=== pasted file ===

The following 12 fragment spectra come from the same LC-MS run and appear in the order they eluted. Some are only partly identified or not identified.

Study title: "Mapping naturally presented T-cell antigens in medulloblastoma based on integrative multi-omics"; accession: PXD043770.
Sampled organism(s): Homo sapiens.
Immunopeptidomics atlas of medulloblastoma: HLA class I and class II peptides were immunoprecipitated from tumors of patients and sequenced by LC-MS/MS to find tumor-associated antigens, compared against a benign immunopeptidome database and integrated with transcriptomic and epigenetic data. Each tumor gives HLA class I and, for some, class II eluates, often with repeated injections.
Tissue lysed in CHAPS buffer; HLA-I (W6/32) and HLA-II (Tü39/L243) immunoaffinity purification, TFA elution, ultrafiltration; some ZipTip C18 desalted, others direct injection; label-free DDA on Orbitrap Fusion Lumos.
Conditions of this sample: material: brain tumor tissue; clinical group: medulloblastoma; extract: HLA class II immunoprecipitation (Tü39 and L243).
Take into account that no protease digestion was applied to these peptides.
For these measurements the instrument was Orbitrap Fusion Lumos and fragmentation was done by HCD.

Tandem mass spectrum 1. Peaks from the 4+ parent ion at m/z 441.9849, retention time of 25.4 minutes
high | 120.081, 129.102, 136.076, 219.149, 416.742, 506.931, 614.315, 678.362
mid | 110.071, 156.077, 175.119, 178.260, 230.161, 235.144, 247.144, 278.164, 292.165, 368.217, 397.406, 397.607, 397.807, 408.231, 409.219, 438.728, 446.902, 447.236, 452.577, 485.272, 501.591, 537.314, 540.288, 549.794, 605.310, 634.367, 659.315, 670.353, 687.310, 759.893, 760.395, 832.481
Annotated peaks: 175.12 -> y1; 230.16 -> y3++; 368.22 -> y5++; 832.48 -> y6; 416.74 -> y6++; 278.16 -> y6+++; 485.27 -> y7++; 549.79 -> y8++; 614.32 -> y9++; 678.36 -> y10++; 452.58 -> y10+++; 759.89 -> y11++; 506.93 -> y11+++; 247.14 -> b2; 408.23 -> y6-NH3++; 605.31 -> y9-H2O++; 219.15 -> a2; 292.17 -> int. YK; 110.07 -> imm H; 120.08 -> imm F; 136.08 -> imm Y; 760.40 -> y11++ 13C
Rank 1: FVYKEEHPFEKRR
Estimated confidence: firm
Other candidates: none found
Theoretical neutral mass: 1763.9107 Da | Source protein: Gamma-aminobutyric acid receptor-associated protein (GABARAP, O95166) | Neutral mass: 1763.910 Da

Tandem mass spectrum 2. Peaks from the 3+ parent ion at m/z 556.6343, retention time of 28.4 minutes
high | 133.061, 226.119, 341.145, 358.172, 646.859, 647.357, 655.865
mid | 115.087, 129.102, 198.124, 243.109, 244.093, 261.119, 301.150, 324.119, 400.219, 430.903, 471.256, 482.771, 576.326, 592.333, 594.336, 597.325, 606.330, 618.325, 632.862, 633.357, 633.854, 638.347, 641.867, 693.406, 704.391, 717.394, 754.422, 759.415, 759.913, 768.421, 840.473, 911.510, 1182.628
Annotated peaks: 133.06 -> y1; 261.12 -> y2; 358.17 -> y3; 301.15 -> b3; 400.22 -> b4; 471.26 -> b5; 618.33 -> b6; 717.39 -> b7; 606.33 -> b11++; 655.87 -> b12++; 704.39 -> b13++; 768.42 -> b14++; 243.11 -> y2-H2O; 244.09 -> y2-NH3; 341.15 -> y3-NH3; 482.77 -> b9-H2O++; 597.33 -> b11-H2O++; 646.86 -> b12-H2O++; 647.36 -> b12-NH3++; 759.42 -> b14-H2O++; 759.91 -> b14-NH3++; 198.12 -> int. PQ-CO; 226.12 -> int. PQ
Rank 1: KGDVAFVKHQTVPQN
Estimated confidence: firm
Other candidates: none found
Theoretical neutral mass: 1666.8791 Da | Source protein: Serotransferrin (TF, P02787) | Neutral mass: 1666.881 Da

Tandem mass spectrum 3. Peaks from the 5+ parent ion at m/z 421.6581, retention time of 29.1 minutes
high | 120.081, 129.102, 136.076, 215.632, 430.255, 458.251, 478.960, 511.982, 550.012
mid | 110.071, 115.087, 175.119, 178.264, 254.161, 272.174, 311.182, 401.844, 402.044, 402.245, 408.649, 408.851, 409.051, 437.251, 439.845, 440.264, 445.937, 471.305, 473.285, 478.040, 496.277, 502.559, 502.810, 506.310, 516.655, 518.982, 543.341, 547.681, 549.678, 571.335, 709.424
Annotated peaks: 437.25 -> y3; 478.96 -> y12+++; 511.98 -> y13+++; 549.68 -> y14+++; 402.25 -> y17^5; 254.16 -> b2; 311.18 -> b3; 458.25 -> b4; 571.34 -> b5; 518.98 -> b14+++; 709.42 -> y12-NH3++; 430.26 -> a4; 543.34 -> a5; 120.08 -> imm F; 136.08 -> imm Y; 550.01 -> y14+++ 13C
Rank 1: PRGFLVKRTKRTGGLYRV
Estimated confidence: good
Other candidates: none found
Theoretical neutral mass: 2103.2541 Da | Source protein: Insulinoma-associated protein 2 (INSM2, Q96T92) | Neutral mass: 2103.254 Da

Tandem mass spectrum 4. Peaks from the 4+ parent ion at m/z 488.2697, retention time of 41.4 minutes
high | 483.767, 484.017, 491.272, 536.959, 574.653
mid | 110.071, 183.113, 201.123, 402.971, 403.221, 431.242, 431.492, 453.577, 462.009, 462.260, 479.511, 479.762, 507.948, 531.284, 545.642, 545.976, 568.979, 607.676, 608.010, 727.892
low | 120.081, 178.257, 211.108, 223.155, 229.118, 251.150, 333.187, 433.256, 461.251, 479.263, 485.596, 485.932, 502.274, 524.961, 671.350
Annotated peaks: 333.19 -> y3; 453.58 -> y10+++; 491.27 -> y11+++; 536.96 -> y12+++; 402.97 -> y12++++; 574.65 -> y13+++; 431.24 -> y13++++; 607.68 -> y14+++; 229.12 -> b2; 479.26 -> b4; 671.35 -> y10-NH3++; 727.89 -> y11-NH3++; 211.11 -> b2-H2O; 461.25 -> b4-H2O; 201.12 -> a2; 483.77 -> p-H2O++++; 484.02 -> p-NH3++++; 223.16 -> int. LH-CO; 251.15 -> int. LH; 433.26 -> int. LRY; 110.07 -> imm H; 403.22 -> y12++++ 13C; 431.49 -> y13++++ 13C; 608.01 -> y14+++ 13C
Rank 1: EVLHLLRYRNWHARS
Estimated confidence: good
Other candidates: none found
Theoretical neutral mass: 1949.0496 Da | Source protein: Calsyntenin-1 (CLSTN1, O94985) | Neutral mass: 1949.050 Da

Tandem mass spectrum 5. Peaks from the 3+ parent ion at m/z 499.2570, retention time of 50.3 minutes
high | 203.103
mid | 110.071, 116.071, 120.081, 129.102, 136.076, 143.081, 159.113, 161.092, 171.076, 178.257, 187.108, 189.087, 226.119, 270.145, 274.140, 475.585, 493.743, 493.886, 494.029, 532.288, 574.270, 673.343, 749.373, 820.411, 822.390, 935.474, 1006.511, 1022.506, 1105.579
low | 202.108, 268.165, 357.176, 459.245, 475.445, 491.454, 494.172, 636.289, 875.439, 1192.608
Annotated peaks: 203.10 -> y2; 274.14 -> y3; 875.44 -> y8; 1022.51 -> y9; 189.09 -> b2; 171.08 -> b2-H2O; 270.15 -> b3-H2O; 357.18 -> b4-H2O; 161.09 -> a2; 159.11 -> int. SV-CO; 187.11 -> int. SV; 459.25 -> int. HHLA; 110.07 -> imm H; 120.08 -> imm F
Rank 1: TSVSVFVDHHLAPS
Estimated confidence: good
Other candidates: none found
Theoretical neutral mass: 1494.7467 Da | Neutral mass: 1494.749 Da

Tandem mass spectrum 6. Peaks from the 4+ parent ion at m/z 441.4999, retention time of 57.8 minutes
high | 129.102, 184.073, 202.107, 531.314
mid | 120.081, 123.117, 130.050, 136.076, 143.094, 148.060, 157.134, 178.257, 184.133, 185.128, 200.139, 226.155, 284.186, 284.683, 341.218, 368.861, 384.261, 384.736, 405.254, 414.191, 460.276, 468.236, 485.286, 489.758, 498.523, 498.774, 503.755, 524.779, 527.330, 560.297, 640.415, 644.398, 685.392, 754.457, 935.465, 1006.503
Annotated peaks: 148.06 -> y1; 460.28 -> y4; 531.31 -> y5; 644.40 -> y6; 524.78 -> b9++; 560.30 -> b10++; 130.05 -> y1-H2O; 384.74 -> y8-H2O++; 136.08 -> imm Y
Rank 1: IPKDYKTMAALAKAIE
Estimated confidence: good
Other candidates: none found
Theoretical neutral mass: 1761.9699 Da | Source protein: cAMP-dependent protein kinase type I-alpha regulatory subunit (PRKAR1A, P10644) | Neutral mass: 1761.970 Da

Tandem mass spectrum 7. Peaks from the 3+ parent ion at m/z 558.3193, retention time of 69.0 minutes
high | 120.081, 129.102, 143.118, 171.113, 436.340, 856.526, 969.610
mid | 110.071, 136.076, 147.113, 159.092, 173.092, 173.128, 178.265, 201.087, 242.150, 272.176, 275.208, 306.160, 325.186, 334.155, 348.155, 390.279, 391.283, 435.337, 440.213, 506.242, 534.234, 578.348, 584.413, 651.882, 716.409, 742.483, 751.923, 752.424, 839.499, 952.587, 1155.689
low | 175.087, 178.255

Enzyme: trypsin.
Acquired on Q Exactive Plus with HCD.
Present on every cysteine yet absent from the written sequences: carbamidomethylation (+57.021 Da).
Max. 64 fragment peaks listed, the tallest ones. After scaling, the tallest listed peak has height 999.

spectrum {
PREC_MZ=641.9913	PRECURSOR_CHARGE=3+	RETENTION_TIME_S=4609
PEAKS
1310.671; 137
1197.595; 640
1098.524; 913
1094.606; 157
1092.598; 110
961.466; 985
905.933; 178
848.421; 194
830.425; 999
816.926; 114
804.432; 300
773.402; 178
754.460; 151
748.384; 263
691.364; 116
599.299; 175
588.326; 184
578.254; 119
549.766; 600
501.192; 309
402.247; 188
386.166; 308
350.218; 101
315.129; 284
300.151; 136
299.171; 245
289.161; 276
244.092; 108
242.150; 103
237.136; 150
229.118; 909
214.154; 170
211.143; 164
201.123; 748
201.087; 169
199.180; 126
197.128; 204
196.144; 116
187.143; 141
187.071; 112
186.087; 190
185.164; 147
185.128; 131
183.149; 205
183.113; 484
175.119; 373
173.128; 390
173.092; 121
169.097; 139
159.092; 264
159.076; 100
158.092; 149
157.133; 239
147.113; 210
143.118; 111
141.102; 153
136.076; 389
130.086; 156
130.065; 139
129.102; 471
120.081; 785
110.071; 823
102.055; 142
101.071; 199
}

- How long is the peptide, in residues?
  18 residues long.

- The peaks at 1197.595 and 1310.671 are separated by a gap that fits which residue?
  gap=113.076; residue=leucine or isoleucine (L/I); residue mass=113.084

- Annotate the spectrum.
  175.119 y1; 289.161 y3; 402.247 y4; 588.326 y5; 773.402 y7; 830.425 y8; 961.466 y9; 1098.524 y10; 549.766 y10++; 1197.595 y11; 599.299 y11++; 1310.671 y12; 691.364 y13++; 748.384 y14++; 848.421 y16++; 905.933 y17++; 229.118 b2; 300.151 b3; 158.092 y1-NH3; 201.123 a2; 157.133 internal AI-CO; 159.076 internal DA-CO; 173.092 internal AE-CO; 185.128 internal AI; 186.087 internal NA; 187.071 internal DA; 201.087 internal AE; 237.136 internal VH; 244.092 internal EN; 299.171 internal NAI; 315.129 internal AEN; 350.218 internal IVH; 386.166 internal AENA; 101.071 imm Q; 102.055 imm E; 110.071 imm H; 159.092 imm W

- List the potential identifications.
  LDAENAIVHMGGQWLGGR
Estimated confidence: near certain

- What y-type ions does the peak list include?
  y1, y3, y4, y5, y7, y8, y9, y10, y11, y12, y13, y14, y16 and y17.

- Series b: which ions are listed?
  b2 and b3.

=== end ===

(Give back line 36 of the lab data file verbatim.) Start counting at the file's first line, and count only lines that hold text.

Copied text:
low | 120.081, 178.257, 211.108, 223.155, 229.118, 251.150, 333.187, 433.256, 461.251, 479.263, 485.596, 485.932, 502.274, 524.961, 671.350